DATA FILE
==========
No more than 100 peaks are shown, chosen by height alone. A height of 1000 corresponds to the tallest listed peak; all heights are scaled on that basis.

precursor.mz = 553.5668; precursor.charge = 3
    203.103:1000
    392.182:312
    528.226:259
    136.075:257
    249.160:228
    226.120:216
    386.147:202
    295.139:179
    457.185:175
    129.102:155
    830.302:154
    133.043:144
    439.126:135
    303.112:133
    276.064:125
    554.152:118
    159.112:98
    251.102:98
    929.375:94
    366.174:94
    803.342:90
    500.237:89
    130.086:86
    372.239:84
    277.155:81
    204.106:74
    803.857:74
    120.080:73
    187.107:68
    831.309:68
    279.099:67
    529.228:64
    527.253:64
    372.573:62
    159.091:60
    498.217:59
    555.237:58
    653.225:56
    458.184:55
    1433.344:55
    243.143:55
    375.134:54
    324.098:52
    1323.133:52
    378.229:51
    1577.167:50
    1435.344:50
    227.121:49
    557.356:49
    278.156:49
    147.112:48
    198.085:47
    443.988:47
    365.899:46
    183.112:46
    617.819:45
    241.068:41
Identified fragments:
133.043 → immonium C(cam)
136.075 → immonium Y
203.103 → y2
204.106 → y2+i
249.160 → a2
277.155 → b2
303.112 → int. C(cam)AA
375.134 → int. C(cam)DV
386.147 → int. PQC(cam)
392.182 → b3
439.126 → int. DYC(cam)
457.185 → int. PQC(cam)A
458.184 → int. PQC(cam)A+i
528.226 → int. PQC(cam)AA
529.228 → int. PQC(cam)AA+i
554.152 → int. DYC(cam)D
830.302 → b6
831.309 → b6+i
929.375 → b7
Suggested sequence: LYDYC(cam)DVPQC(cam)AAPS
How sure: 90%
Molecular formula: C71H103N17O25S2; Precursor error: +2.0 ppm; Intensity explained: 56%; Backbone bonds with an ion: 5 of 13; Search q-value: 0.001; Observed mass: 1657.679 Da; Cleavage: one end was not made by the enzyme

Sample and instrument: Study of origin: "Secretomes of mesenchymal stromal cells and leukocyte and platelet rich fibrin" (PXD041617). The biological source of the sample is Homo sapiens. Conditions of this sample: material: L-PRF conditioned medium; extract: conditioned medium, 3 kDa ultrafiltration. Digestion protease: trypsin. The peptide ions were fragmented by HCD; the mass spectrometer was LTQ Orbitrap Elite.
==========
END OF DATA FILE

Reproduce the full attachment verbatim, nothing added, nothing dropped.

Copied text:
No more than 100 peaks are shown, chosen by height alone. A height of 1000 corresponds to the tallest listed peak; all heights are scaled on that basis.

precursor.mz = 553.5668; precursor.charge = 3
    203.103:1000
    392.182:312
    528.226:259
    136.075:257
    249.160:228
    226.120:216
    386.147:202
    295.139:179
    457.185:175
    129.102:155
    830.302:154
    133.043:144
    439.126:135
    303.112:133
    276.064:125
    554.152:118
    159.112:98
    251.102:98
    929.375:94
    366.174:94
    803.342:90
    500.237:89
    130.086:86
    372.239:84
    277.155:81
    204.106:74
    803.857:74
    120.080:73
    187.107:68
    831.309:68
    279.099:67
    529.228:64
    527.253:64
    372.573:62
    159.091:60
    498.217:59
    555.237:58
    653.225:56
    458.184:55
    1433.344:55
    243.143:55
    375.134:54
    324.098:52
    1323.133:52
    378.229:51
    1577.167:50
    1435.344:50
    227.121:49
    557.356:49
    278.156:49
    147.112:48
    198.085:47
    443.988:47
    365.899:46
    183.112:46
    617.819:45
    241.068:41
Identified fragments:
133.043 → immonium C(cam)
136.075 → immonium Y
203.103 → y2
204.106 → y2+i
249.160 → a2
277.155 → b2
303.112 → int. C(cam)AA
375.134 → int. C(cam)DV
386.147 → int. PQC(cam)
392.182 → b3
439.126 → int. DYC(cam)
457.185 → int. PQC(cam)A
458.184 → int. PQC(cam)A+i
528.226 → int. PQC(cam)AA
529.228 → int. PQC(cam)AA+i
554.152 → int. DYC(cam)D
830.302 → b6
831.309 → b6+i
929.375 → b7
Suggested sequence: LYDYC(cam)DVPQC(cam)AAPS
How sure: 90%
Molecular formula: C71H103N17O25S2; Precursor error: +2.0 ppm; Intensity explained: 56%; Backbone bonds with an ion: 5 of 13; Search q-value: 0.001; Observed mass: 1657.679 Da; Cleavage: one end was not made by the enzyme

Sample and instrument: Study of origin: "Secretomes of mesenchymal stromal cells and leukocyte and platelet rich fibrin" (PXD041617). The biological source of the sample is Homo sapiens. Conditions of this sample: material: L-PRF conditioned medium; extract: conditioned medium, 3 kDa ultrafiltration. Digestion protease: trypsin. The peptide ions were fragmented by HCD; the mass spectrometer was LTQ Orbitrap Elite.